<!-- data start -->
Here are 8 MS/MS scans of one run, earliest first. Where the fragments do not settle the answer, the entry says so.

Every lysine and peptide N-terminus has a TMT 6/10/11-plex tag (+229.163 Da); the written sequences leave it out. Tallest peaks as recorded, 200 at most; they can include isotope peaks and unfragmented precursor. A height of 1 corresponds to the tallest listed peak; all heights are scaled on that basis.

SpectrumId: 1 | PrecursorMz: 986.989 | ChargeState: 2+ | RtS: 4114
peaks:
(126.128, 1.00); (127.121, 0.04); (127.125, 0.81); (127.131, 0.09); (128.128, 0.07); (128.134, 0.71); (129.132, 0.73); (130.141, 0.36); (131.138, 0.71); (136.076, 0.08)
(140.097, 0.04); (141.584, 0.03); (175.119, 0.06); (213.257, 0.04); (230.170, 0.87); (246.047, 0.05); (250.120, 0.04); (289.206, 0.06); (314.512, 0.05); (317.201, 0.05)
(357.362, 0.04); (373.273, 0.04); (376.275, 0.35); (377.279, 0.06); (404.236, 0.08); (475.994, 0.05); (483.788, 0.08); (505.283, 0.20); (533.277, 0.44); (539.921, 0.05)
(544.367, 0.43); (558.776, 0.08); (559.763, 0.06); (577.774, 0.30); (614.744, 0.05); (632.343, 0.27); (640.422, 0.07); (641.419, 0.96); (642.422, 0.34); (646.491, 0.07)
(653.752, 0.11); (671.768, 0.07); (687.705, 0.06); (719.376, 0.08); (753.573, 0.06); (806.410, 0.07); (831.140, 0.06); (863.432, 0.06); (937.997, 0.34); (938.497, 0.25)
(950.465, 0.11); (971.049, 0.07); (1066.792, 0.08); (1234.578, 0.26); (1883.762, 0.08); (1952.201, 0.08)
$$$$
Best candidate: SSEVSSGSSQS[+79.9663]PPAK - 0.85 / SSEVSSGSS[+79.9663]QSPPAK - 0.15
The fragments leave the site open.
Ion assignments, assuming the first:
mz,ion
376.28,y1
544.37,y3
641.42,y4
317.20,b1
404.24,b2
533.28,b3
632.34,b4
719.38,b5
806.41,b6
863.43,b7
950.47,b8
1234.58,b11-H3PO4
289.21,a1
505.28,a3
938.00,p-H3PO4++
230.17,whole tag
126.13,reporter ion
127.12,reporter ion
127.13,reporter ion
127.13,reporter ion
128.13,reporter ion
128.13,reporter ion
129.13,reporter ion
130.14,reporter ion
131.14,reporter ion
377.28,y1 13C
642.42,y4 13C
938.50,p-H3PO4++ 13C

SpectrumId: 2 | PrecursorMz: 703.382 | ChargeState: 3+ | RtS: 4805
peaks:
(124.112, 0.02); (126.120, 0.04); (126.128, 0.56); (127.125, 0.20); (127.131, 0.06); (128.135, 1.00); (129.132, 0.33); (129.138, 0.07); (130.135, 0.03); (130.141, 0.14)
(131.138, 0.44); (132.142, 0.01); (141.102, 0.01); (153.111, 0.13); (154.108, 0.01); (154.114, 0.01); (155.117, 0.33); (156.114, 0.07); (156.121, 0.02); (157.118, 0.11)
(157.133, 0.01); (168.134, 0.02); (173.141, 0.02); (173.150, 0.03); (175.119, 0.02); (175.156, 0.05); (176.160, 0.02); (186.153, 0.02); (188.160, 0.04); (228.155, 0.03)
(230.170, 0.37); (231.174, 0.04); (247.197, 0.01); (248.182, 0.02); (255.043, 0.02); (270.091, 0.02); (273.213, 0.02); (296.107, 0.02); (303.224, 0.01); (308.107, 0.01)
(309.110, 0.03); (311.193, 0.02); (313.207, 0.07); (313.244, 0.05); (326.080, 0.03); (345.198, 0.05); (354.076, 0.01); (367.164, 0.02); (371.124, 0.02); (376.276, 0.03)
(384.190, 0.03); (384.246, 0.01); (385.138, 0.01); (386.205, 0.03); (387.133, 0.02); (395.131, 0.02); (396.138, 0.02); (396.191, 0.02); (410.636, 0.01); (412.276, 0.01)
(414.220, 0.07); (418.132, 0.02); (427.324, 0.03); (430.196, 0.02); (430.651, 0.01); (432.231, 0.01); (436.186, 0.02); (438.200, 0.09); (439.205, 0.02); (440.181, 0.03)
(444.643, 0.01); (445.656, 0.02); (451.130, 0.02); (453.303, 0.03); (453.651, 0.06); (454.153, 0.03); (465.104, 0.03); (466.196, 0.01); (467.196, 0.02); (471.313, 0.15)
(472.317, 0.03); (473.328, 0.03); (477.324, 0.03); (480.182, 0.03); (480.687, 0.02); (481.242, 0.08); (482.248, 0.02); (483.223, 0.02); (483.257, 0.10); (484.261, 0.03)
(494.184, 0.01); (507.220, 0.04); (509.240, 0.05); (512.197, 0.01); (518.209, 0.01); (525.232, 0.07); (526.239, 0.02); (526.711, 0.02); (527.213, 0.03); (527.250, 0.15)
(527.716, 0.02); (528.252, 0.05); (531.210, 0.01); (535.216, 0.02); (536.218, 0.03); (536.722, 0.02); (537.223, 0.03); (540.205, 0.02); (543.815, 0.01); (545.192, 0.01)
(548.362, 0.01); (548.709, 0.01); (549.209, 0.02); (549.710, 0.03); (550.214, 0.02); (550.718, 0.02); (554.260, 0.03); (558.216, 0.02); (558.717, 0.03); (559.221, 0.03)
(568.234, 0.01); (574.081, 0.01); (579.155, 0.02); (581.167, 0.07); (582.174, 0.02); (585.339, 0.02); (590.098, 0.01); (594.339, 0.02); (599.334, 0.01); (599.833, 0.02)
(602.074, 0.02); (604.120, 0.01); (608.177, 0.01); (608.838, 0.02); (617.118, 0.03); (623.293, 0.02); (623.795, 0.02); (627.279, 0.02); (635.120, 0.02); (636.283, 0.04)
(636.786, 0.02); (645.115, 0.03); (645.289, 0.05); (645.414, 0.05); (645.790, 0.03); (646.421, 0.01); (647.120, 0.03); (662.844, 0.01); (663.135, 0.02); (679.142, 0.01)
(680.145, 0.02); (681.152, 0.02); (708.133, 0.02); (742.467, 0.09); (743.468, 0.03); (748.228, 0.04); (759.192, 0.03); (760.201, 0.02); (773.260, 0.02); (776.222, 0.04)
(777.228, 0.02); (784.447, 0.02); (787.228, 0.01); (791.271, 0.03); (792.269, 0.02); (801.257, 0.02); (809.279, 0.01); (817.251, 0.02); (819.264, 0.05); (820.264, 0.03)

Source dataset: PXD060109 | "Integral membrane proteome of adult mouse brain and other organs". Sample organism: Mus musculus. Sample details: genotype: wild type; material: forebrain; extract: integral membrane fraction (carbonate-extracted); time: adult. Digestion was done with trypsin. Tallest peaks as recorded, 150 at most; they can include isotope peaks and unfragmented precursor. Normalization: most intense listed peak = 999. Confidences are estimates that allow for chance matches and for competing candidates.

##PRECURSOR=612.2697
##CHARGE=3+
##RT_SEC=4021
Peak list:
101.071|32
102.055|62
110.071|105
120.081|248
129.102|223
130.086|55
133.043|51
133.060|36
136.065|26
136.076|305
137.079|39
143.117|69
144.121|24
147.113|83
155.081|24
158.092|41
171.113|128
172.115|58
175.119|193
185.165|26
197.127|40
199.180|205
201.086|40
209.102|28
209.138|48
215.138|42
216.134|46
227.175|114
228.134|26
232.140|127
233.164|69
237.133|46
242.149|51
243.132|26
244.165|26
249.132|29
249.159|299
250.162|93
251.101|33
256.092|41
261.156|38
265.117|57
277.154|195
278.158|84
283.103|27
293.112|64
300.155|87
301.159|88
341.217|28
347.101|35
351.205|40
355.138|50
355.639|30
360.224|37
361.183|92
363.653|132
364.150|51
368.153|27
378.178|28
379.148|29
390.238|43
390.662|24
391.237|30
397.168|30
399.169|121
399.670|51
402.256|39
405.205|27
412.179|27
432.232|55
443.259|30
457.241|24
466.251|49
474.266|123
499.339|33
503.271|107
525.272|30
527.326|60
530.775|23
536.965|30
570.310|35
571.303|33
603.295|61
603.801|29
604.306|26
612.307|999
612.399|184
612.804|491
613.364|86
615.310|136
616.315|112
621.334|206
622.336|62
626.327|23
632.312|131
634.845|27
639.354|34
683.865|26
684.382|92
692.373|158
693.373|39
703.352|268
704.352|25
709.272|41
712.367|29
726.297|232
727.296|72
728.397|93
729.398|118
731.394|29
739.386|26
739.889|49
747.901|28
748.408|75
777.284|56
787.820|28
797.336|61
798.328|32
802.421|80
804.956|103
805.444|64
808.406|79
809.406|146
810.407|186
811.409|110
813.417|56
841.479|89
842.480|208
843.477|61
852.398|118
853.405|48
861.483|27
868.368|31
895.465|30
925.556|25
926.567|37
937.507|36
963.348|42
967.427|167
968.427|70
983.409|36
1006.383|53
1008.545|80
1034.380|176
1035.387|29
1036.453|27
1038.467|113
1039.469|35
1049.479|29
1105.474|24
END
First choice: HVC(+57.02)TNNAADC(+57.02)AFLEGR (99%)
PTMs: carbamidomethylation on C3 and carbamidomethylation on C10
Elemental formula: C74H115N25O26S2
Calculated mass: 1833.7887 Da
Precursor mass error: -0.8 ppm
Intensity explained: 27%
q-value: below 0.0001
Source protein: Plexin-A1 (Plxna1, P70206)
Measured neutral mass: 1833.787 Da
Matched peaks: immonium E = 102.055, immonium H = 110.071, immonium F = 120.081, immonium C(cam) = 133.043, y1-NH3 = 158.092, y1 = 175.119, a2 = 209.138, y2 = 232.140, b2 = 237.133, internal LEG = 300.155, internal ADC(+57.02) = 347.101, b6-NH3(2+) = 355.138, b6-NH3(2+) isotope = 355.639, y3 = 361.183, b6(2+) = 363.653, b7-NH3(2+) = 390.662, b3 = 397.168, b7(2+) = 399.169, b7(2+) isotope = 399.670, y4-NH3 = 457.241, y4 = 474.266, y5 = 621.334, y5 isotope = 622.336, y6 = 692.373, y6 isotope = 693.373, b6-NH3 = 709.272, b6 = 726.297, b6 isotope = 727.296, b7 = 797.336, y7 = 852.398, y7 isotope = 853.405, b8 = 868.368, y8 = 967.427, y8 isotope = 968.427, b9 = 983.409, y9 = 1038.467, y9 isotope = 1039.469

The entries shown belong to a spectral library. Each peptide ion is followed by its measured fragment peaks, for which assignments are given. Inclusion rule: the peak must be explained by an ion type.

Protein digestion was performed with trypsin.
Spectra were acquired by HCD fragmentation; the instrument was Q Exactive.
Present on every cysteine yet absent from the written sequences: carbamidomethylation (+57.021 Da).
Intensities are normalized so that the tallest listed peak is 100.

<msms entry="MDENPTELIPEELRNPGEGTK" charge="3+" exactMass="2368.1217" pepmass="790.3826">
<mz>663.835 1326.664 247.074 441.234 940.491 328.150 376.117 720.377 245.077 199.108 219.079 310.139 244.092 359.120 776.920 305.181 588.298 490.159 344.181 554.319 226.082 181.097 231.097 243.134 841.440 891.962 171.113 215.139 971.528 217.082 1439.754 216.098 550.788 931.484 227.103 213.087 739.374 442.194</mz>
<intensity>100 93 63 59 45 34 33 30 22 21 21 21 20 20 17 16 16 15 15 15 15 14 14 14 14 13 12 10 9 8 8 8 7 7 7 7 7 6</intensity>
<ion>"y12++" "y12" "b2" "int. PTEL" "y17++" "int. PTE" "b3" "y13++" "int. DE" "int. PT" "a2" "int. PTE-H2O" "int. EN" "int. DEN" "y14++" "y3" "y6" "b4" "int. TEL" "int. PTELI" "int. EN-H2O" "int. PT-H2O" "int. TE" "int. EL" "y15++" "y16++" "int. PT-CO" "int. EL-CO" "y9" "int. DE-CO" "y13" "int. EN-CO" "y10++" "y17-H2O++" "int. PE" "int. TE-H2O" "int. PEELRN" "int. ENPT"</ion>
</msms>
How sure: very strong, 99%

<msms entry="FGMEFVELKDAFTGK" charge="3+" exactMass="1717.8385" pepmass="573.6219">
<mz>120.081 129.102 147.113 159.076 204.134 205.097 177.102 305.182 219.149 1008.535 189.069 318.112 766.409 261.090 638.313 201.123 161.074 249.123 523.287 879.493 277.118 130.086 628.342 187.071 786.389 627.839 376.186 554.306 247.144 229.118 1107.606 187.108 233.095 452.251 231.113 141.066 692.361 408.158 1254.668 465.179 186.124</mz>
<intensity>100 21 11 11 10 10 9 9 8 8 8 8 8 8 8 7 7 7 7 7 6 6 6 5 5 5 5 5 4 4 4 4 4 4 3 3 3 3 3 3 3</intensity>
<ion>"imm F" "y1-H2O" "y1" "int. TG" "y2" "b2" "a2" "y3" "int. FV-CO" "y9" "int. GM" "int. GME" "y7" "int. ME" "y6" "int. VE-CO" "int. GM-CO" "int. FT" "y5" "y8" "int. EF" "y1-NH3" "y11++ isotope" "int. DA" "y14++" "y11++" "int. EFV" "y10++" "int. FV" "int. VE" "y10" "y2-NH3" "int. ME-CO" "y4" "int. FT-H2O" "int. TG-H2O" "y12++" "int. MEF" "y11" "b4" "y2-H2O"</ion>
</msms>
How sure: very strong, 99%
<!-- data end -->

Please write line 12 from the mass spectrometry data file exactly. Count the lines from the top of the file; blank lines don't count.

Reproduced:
Best candidate: SSEVSSGSSQS[+79.9663]PPAK - 0.85 / SSEVSSGSS[+79.9663]QSPPAK - 0.15